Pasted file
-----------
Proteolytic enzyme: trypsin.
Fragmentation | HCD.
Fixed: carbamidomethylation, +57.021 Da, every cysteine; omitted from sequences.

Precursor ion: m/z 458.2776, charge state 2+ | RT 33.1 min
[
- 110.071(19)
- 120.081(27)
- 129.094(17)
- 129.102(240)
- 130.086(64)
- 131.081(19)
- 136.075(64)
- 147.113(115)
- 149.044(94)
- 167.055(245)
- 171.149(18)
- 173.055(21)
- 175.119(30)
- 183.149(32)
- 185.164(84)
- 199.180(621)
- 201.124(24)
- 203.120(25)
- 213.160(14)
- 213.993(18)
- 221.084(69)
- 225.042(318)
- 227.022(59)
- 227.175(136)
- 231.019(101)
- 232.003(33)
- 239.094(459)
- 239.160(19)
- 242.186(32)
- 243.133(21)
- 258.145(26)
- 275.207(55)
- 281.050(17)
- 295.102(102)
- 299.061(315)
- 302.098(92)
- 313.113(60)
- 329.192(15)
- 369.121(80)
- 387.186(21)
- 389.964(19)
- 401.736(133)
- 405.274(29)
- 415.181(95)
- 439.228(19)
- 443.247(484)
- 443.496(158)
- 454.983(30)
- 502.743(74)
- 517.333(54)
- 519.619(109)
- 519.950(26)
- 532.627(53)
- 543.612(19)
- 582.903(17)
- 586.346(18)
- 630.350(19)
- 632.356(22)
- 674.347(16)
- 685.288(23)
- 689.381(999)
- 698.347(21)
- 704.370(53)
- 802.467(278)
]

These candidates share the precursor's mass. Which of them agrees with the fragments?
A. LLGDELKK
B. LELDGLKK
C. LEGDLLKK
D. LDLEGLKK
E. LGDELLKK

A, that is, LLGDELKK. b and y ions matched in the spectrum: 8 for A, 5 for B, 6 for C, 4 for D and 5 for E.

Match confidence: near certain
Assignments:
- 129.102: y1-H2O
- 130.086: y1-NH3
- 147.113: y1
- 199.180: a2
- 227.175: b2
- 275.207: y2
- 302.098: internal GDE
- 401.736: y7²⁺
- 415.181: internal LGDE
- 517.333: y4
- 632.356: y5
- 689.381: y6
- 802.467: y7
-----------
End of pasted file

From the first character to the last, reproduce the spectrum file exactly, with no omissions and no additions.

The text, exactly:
Proteolytic enzyme: trypsin.
Fragmentation | HCD.
Fixed: carbamidomethylation, +57.021 Da, every cysteine; omitted from sequences.

Precursor ion: m/z 458.2776, charge state 2+ | RT 33.1 min
[
- 110.071(19)
- 120.081(27)
- 129.094(17)
- 129.102(240)
- 130.086(64)
- 131.081(19)
- 136.075(64)
- 147.113(115)
- 149.044(94)
- 167.055(245)
- 171.149(18)
- 173.055(21)
- 175.119(30)
- 183.149(32)
- 185.164(84)
- 199.180(621)
- 201.124(24)
- 203.120(25)
- 213.160(14)
- 213.993(18)
- 221.084(69)
- 225.042(318)
- 227.022(59)
- 227.175(136)
- 231.019(101)
- 232.003(33)
- 239.094(459)
- 239.160(19)
- 242.186(32)
- 243.133(21)
- 258.145(26)
- 275.207(55)
- 281.050(17)
- 295.102(102)
- 299.061(315)
- 302.098(92)
- 313.113(60)
- 329.192(15)
- 369.121(80)
- 387.186(21)
- 389.964(19)
- 401.736(133)
- 405.274(29)
- 415.181(95)
- 439.228(19)
- 443.247(484)
- 443.496(158)
- 454.983(30)
- 502.743(74)
- 517.333(54)
- 519.619(109)
- 519.950(26)
- 532.627(53)
- 543.612(19)
- 582.903(17)
- 586.346(18)
- 630.350(19)
- 632.356(22)
- 674.347(16)
- 685.288(23)
- 689.381(999)
- 698.347(21)
- 704.370(53)
- 802.467(278)
]

These candidates share the precursor's mass. Which of them agrees with the fragments?
A. LLGDELKK
B. LELDGLKK
C. LEGDLLKK
D. LDLEGLKK
E. LGDELLKK

A, that is, LLGDELKK. b and y ions matched in the spectrum: 8 for A, 5 for B, 6 for C, 4 for D and 5 for E.

Match confidence: near certain
Assignments:
- 129.102: y1-H2O
- 130.086: y1-NH3
- 147.113: y1
- 199.180: a2
- 227.175: b2
- 275.207: y2
- 302.098: internal GDE
- 401.736: y7²⁺
- 415.181: internal LGDE
- 517.333: y4
- 632.356: y5
- 689.381: y6
- 802.467: y7